# Integration - year 13Watch

#1
How do u integrate this??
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#2
for D
0
1 week ago
#3
(Original post by hl1479)
for D
You can rewrite this as

and notice that is nearly the derivative of .

Does that help or are you still unsure?
0
#4
(Original post by Notnek)
You can rewrite this as

and notice that is nearly the derivative of .

Does that help or are you still unsure?
Hmmm im still not too sure - where do i go from there??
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1 week ago
#5
(Original post by hl1479)
Hmmm im still not too sure - where do i go from there??
When you see a function/derivative pattern like this (you really need to look out for them) then you can either substitute the function - in this case and the will cancel. Or you can use "recognition" methods if you're comfortable with them.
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#6
Ohhhh okay i see - how do u integrate the cos^5x?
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1 week ago
#7
(Original post by hl1479)
Ohhhh okay i see - how do u integrate the cos^5x?
You don't need to integrate that. Which method (out of the two I gave you) are you using? If you're using substitution then please post your working.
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#8
(Original post by Notnek)
You don't need to integrate that. Which method (out of the two I gave you) are you using? If you're using substitution then please post your working.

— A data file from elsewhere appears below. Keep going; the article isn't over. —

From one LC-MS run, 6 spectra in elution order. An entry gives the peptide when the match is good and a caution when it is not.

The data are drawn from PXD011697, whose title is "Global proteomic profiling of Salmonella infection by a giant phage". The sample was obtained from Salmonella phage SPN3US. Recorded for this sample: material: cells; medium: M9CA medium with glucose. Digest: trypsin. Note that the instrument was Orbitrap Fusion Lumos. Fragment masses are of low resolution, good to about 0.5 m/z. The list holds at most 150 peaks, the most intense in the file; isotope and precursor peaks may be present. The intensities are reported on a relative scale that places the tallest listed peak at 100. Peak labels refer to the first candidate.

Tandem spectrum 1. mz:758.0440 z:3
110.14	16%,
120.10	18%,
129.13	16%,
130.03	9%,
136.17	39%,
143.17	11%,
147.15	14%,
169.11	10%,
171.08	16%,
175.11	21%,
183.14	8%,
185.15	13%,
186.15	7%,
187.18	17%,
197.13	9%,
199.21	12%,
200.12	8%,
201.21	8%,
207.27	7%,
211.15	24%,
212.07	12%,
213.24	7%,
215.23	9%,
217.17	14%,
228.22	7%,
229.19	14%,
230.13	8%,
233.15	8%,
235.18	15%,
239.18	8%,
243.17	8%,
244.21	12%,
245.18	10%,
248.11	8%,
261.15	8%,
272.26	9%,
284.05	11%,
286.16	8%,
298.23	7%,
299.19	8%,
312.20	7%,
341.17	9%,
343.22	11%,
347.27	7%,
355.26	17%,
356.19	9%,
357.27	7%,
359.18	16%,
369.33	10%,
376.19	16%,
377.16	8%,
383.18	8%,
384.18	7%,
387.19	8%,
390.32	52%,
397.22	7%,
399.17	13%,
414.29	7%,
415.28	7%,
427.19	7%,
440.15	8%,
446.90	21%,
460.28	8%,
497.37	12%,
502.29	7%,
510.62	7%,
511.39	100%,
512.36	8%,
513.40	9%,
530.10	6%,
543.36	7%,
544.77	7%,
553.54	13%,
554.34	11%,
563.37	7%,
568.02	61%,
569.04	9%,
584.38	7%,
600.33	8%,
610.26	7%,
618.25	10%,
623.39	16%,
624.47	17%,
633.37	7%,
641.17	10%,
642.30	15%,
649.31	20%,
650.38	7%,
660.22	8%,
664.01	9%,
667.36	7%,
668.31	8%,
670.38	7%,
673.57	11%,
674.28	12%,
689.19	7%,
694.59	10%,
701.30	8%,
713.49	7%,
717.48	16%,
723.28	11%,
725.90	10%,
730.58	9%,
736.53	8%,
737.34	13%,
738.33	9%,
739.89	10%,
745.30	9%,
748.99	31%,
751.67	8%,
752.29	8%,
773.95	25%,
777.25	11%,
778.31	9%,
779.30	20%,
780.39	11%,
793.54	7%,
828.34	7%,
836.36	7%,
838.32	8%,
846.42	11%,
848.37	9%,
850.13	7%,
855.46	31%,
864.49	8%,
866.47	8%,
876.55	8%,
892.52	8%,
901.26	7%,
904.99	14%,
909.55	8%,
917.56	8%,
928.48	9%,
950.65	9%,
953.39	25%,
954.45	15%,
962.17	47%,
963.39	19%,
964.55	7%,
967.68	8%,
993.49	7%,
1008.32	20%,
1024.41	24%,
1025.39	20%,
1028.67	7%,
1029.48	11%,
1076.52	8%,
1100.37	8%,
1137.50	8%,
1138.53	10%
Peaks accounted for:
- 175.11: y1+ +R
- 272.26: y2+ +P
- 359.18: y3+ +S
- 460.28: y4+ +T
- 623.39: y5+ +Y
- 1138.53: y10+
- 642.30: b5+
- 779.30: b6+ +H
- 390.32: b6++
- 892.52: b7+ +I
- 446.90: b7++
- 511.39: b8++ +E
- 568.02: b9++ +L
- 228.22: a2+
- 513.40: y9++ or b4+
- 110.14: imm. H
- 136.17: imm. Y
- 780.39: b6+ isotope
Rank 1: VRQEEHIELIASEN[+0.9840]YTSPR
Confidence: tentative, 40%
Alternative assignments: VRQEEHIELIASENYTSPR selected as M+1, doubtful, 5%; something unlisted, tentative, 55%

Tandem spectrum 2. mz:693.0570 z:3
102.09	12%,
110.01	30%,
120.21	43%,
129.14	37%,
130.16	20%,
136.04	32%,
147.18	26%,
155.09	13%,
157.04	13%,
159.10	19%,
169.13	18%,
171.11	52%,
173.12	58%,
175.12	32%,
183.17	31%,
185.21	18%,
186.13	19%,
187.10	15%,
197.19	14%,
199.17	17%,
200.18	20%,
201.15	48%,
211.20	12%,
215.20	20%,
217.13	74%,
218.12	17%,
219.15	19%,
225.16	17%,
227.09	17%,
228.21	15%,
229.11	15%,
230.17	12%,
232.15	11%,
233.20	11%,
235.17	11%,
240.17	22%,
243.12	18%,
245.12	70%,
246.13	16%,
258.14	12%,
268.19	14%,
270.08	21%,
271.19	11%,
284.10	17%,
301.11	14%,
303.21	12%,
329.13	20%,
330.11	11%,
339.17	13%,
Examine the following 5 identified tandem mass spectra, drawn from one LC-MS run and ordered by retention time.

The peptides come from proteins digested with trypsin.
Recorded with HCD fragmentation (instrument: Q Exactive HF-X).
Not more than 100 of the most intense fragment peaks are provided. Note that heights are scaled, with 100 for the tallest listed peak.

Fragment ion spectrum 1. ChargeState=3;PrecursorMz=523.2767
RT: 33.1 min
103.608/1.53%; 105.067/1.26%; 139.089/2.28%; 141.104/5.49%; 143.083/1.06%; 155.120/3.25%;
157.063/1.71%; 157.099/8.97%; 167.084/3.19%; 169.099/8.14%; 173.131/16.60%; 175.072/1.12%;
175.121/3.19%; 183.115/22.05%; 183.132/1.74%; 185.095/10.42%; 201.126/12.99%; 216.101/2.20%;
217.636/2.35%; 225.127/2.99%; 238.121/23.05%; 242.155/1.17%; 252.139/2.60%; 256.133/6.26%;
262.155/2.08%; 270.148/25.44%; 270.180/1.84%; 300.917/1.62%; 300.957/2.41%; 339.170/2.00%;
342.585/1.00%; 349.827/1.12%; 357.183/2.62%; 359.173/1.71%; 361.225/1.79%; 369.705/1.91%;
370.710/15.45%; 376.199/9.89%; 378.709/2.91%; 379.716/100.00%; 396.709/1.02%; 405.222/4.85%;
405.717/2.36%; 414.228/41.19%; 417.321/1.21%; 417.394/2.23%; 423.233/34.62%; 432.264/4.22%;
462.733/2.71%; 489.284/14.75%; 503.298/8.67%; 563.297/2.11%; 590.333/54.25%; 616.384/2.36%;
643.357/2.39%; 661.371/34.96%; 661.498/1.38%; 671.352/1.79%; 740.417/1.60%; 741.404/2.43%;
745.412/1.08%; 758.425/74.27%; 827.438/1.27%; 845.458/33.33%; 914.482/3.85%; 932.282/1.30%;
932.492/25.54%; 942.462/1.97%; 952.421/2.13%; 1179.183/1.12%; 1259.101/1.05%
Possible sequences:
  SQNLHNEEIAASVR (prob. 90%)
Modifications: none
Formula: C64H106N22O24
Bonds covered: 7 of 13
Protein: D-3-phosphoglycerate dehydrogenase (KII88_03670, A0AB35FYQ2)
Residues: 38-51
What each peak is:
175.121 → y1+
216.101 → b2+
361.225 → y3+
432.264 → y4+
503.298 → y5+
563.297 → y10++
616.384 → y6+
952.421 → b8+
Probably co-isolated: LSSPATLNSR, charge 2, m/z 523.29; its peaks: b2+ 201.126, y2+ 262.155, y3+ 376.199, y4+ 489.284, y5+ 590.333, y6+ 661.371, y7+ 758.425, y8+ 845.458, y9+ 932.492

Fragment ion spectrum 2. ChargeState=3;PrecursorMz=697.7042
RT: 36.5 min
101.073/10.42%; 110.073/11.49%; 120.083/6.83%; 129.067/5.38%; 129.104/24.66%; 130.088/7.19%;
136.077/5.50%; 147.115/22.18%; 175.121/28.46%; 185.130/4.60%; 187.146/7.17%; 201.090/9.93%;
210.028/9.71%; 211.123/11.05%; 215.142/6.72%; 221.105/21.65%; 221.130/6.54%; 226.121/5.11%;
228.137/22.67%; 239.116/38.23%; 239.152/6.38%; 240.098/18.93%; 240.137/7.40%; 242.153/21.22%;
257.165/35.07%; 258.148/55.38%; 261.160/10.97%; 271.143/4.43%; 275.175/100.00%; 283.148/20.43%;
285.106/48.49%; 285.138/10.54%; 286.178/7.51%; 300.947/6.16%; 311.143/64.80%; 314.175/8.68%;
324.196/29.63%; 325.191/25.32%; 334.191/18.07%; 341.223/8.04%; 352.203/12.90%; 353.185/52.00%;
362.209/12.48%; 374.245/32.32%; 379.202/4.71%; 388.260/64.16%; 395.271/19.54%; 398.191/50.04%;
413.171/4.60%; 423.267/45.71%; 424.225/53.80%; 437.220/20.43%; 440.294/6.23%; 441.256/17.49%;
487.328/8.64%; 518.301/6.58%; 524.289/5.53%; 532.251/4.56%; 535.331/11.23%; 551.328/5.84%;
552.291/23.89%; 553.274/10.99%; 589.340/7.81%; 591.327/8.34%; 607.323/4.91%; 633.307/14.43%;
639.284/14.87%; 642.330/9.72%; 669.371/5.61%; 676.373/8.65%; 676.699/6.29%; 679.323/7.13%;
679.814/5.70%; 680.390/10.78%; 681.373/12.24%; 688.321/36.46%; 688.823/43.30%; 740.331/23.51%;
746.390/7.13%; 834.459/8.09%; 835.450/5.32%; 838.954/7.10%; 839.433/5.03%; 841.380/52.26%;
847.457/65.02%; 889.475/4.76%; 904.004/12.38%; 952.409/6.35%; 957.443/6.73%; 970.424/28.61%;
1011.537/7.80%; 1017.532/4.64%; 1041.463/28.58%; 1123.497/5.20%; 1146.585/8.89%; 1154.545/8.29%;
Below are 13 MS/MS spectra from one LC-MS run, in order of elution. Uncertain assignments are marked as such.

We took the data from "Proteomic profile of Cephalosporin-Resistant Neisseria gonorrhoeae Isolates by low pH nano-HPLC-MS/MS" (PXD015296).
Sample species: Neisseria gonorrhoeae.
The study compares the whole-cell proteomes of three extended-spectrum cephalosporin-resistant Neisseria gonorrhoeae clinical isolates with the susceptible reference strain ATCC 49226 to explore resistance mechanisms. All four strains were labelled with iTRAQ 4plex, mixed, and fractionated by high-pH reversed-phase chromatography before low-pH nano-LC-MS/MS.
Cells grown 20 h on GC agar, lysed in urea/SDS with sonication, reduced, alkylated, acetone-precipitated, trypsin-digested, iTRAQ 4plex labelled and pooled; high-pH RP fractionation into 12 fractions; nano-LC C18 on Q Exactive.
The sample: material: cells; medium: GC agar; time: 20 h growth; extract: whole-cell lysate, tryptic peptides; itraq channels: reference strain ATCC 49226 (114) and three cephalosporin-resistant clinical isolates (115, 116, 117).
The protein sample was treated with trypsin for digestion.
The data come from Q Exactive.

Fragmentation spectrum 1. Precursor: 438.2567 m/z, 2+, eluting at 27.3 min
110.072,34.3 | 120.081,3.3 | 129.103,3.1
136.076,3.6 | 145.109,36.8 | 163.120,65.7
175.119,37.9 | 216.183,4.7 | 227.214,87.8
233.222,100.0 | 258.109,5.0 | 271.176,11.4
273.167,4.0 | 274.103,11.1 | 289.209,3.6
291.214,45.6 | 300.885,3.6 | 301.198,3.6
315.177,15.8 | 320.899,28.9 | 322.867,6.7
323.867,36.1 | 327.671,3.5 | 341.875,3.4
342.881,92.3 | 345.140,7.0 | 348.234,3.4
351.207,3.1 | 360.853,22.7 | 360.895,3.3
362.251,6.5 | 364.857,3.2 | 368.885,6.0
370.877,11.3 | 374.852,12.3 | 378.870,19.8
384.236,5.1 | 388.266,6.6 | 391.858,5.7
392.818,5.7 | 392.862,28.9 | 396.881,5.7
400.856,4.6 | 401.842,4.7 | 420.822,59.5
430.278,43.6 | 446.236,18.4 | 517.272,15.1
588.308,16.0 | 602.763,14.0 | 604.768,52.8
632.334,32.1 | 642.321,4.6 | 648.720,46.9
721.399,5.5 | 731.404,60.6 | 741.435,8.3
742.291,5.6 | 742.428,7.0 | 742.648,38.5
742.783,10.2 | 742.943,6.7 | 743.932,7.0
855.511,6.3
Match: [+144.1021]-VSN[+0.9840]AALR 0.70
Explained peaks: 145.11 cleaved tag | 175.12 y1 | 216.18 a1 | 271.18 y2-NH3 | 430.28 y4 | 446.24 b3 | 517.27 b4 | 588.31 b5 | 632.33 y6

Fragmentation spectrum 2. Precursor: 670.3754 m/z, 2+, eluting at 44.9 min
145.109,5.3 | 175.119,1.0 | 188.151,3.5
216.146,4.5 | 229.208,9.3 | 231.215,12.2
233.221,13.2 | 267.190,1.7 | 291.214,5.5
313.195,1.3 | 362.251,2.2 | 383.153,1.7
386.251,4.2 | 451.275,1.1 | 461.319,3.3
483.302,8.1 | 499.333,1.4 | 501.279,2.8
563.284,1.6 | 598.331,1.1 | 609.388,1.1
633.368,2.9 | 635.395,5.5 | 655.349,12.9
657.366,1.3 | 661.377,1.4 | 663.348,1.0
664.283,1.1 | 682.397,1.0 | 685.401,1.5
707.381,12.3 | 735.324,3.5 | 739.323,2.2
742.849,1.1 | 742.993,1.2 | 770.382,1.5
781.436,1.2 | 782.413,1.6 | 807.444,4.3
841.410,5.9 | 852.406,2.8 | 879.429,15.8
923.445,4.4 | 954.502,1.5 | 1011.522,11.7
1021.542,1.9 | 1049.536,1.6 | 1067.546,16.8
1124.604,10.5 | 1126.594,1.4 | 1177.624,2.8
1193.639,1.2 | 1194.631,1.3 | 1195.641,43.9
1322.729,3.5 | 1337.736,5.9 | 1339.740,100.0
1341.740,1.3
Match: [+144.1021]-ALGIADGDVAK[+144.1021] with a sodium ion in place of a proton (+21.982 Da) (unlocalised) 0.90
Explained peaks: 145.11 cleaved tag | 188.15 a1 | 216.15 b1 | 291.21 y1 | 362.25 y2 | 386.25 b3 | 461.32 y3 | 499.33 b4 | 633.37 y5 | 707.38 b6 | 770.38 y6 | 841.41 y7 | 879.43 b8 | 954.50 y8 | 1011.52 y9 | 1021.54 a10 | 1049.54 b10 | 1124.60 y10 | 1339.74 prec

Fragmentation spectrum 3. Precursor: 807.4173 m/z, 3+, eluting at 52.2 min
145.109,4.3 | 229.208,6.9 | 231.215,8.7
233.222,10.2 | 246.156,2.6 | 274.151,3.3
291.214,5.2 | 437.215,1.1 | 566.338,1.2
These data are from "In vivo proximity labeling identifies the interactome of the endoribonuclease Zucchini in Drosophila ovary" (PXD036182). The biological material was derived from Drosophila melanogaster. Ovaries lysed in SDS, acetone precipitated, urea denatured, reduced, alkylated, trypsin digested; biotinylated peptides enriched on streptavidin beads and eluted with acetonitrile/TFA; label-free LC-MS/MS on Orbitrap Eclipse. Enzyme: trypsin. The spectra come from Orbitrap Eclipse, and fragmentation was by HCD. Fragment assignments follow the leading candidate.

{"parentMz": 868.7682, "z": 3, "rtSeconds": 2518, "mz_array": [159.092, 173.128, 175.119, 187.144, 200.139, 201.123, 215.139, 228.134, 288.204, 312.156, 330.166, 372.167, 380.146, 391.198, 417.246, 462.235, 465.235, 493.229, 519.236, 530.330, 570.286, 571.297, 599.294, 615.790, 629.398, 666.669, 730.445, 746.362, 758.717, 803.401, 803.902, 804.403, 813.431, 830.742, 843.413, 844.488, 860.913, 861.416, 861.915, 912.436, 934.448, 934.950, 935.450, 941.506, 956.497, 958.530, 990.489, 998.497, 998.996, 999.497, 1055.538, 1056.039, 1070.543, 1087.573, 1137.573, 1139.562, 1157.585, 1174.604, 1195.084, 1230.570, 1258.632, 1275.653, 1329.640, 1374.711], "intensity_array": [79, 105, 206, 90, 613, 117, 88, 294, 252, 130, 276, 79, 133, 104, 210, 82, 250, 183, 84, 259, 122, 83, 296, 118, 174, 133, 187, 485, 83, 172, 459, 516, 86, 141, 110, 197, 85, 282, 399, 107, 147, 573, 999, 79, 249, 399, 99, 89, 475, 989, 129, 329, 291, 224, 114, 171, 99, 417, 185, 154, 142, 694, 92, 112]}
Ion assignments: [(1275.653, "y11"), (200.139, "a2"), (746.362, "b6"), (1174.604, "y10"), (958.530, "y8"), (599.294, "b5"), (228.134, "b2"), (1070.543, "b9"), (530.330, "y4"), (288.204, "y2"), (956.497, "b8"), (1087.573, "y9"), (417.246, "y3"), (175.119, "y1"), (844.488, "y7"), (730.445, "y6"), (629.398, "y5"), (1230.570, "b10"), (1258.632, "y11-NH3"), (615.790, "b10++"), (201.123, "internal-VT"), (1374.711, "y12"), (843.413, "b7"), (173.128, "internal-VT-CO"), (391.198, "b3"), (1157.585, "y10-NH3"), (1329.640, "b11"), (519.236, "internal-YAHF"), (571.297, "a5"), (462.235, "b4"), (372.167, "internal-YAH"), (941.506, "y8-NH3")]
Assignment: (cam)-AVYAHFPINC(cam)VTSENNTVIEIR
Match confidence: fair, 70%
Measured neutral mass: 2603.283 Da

I was using substitution - im out at the moment I’ll send it abit later. But can u not use u=cos^5 then differentiate that?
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1 week ago
#9
(Original post by hl1479)
I was using substitution - im out at the moment I’ll send it abit later. But can u not use u=cos^5 then differentiate that?
That won’t work as a substitution. But considering the derivative of cos^(-4)x is one way to do this question.

If you’re trying to use “recognition” methods then you always add 1 to the power and consider its derivative.

If you’re trying to use substitution then you should substitute u=cos(x).
0
#10
(Original post by Notnek)
That won’t work as a substitution. But considering the derivative of cos^(-4)x is one way to do this question.

If you’re trying to use “recognition” methods then you always add 1 to the power and consider its derivative.

If you’re trying to use substitution then you should substitute u=cos(x).
Ohhh okay ill try this when i get home! Thank uu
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